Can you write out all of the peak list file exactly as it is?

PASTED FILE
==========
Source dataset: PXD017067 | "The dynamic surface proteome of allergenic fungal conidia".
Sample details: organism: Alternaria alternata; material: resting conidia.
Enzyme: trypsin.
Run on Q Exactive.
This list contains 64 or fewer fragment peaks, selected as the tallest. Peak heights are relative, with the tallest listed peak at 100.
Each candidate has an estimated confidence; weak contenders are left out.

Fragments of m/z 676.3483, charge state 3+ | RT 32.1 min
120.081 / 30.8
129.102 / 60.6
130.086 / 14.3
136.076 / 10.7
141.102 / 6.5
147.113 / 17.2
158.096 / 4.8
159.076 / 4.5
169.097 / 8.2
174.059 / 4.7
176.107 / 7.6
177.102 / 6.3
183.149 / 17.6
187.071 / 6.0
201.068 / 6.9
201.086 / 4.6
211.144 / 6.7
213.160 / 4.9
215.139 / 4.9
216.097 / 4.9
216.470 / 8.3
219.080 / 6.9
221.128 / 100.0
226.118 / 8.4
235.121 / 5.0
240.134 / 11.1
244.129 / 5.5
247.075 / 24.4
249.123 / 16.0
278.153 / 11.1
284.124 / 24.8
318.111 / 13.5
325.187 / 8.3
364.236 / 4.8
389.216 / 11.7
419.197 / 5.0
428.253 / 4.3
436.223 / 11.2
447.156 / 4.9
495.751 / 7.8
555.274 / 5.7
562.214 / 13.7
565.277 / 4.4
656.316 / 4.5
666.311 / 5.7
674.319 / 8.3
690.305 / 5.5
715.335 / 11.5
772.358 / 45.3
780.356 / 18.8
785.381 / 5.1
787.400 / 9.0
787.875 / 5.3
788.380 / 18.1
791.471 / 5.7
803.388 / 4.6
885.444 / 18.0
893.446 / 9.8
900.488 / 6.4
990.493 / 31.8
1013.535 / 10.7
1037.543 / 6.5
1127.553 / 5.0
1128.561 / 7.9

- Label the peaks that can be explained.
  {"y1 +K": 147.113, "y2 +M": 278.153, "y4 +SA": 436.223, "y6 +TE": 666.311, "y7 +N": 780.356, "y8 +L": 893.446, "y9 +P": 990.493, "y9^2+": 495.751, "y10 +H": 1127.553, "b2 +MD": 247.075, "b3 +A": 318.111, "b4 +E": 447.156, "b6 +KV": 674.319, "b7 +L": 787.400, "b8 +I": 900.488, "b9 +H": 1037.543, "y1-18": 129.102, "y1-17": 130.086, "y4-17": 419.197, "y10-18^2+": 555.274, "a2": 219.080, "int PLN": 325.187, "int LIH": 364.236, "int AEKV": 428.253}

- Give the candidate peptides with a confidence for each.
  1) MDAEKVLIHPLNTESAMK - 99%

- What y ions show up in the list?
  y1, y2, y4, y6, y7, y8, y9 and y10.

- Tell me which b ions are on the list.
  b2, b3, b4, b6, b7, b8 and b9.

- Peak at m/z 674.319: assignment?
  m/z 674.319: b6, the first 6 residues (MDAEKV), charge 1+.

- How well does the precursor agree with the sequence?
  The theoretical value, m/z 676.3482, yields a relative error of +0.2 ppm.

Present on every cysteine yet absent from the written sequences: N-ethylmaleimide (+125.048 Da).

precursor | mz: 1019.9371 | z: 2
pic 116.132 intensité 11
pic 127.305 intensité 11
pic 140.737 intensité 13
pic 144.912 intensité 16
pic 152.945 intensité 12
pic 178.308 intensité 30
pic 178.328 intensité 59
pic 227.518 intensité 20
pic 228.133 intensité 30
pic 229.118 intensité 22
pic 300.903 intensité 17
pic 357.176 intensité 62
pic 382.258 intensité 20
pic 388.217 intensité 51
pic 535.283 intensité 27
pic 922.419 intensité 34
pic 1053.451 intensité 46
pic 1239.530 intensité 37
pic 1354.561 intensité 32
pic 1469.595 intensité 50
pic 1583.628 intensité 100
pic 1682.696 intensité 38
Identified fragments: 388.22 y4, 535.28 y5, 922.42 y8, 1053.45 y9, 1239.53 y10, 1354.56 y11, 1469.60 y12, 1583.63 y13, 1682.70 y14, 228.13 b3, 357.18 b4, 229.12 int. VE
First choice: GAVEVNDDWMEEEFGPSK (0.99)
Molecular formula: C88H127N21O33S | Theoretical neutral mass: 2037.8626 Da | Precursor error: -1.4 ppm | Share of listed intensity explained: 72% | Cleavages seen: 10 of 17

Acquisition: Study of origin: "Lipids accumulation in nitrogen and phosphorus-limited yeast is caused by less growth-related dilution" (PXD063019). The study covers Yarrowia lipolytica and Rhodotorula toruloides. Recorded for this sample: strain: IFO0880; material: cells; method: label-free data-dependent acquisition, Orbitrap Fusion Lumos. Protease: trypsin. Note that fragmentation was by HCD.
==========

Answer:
Source dataset: PXD017067 | "The dynamic surface proteome of allergenic fungal conidia".
Sample details: organism: Alternaria alternata; material: resting conidia.
Enzyme: trypsin.
Run on Q Exactive.
This list contains 64 or fewer fragment peaks, selected as the tallest. Peak heights are relative, with the tallest listed peak at 100.
Each candidate has an estimated confidence; weak contenders are left out.

Fragments of m/z 676.3483, charge state 3+ | RT 32.1 min
120.081 / 30.8
129.102 / 60.6
130.086 / 14.3
136.076 / 10.7
141.102 / 6.5
147.113 / 17.2
158.096 / 4.8
159.076 / 4.5
169.097 / 8.2
174.059 / 4.7
176.107 / 7.6
177.102 / 6.3
183.149 / 17.6
187.071 / 6.0
201.068 / 6.9
201.086 / 4.6
211.144 / 6.7
213.160 / 4.9
215.139 / 4.9
216.097 / 4.9
216.470 / 8.3
219.080 / 6.9
221.128 / 100.0
226.118 / 8.4
235.121 / 5.0
240.134 / 11.1
244.129 / 5.5
247.075 / 24.4
249.123 / 16.0
278.153 / 11.1
284.124 / 24.8
318.111 / 13.5
325.187 / 8.3
364.236 / 4.8
389.216 / 11.7
419.197 / 5.0
428.253 / 4.3
436.223 / 11.2
447.156 / 4.9
495.751 / 7.8
555.274 / 5.7
562.214 / 13.7
565.277 / 4.4
656.316 / 4.5
666.311 / 5.7
674.319 / 8.3
690.305 / 5.5
715.335 / 11.5
772.358 / 45.3
780.356 / 18.8
785.381 / 5.1
787.400 / 9.0
787.875 / 5.3
788.380 / 18.1
791.471 / 5.7
803.388 / 4.6
885.444 / 18.0
893.446 / 9.8
900.488 / 6.4
990.493 / 31.8
1013.535 / 10.7
1037.543 / 6.5
1127.553 / 5.0
1128.561 / 7.9

- Label the peaks that can be explained.
  {"y1 +K": 147.113, "y2 +M": 278.153, "y4 +SA": 436.223, "y6 +TE": 666.311, "y7 +N": 780.356, "y8 +L": 893.446, "y9 +P": 990.493, "y9^2+": 495.751, "y10 +H": 1127.553, "b2 +MD": 247.075, "b3 +A": 318.111, "b4 +E": 447.156, "b6 +KV": 674.319, "b7 +L": 787.400, "b8 +I": 900.488, "b9 +H": 1037.543, "y1-18": 129.102, "y1-17": 130.086, "y4-17": 419.197, "y10-18^2+": 555.274, "a2": 219.080, "int PLN": 325.187, "int LIH": 364.236, "int AEKV": 428.253}

- Give the candidate peptides with a confidence for each.
  1) MDAEKVLIHPLNTESAMK - 99%

- What y ions show up in the list?
  y1, y2, y4, y6, y7, y8, y9 and y10.

- Tell me which b ions are on the list.
  b2, b3, b4, b6, b7, b8 and b9.

- Peak at m/z 674.319: assignment?
  m/z 674.319: b6, the first 6 residues (MDAEKV), charge 1+.

- How well does the precursor agree with the sequence?
  The theoretical value, m/z 676.3482, yields a relative error of +0.2 ppm.

Present on every cysteine yet absent from the written sequences: N-ethylmaleimide (+125.048 Da).

precursor | mz: 1019.9371 | z: 2
pic 116.132 intensité 11
pic 127.305 intensité 11
pic 140.737 intensité 13
pic 144.912 intensité 16
pic 152.945 intensité 12
pic 178.308 intensité 30
pic 178.328 intensité 59
pic 227.518 intensité 20
pic 228.133 intensité 30
pic 229.118 intensité 22
pic 300.903 intensité 17
pic 357.176 intensité 62
pic 382.258 intensité 20
pic 388.217 intensité 51
pic 535.283 intensité 27
pic 922.419 intensité 34
pic 1053.451 intensité 46
pic 1239.530 intensité 37
pic 1354.561 intensité 32
pic 1469.595 intensité 50
pic 1583.628 intensité 100
pic 1682.696 intensité 38
Identified fragments: 388.22 y4, 535.28 y5, 922.42 y8, 1053.45 y9, 1239.53 y10, 1354.56 y11, 1469.60 y12, 1583.63 y13, 1682.70 y14, 228.13 b3, 357.18 b4, 229.12 int. VE
First choice: GAVEVNDDWMEEEFGPSK (0.99)
Molecular formula: C88H127N21O33S | Theoretical neutral mass: 2037.8626 Da | Precursor error: -1.4 ppm | Share of listed intensity explained: 72% | Cleavages seen: 10 of 17

Acquisition: Study of origin: "Lipids accumulation in nitrogen and phosphorus-limited yeast is caused by less growth-related dilution" (PXD063019). The study covers Yarrowia lipolytica and Rhodotorula toruloides. Recorded for this sample: strain: IFO0880; material: cells; method: label-free data-dependent acquisition, Orbitrap Fusion Lumos. Protease: trypsin. Note that fragmentation was by HCD.